Rituals and Worship
The earliest ideas of sacred time in China gave primacy to the past, whether to mythic great dynasties or to utopian ideas of an ancient, primitive egalitarian society. The cycles of nature have also long been regarded as sacred.
Mythic sacred spaces include the realms of the immortals, such as Penglai or Kunlun; the heavenly realms where deceased ancestors reside; and the Buddhist heavens. Also central to Chinese religion is the theme of ordinary space as sacred.
Rites and Ceremonies
Many early religious rites were connected with the ruling clans. Later, Buddhist and Taoist rituals became important to many, and folk or popular religions developed their own rites. Festivals and ceremonies from a variety of sources are included on the Chinese ritual calendar.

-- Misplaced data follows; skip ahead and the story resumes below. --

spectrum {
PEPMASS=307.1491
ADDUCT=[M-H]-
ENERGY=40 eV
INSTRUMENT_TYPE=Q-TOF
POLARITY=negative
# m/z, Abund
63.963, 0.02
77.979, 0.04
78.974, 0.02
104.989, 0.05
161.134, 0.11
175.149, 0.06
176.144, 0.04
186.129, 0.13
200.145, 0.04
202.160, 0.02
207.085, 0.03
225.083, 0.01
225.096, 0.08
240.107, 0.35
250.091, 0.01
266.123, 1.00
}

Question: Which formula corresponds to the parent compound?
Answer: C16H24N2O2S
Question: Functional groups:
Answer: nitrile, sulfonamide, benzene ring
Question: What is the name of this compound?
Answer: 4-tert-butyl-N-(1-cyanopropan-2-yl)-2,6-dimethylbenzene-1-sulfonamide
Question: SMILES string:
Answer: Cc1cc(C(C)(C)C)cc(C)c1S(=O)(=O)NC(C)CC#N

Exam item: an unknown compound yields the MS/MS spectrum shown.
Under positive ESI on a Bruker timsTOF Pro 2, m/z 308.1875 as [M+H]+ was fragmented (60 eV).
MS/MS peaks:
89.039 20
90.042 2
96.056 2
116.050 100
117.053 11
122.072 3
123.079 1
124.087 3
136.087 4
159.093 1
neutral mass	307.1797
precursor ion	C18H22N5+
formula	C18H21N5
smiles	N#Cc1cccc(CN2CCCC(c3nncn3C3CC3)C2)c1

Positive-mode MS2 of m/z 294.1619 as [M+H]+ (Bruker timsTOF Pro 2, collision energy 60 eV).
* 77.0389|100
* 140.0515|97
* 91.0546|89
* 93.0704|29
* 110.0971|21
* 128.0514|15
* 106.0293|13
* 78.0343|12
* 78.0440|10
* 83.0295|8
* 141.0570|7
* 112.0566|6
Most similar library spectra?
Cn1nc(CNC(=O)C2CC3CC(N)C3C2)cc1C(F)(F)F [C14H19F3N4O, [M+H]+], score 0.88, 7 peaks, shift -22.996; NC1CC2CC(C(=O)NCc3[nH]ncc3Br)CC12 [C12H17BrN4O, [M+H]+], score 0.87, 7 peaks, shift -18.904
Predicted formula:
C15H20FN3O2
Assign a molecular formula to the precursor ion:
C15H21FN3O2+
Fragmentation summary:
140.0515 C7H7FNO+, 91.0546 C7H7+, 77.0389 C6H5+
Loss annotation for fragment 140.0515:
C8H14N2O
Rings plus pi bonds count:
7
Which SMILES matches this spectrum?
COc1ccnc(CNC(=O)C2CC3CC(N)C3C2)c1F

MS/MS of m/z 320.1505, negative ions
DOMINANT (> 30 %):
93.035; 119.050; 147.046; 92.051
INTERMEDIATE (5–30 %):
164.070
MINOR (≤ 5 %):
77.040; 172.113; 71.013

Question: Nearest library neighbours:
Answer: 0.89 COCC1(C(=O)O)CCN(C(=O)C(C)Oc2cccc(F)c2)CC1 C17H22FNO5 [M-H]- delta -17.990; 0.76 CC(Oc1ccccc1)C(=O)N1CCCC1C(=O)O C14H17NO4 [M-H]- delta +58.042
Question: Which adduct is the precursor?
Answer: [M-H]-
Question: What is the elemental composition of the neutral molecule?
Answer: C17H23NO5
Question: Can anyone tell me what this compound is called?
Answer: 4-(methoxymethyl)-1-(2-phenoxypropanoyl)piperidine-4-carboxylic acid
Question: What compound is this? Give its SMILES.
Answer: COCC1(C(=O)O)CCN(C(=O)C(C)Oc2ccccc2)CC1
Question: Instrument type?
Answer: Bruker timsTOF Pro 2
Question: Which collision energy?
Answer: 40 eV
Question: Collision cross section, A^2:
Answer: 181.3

Worship and Devotion in Daily Life
The typical Chinese individual is not affiliated with any one religion, but is strongly influenced by the matrix encompassing Buddhism, Taoism, Confucianism, and folk and popular traditions. Devotional activities range widely—from self-cultivation exercises like meditation or qigong, to worship of deities or ancestors, to conscious efforts to serve as a valued member of human society.
Symbolism in China is extraordinarily complex and diverse. Among the most popular symbols are the dragon, symbolizing imperial authority and China itself; the twelve animals of the Chinese zodiac; and the Chinese characters representing health, wealth, happiness, and longevity.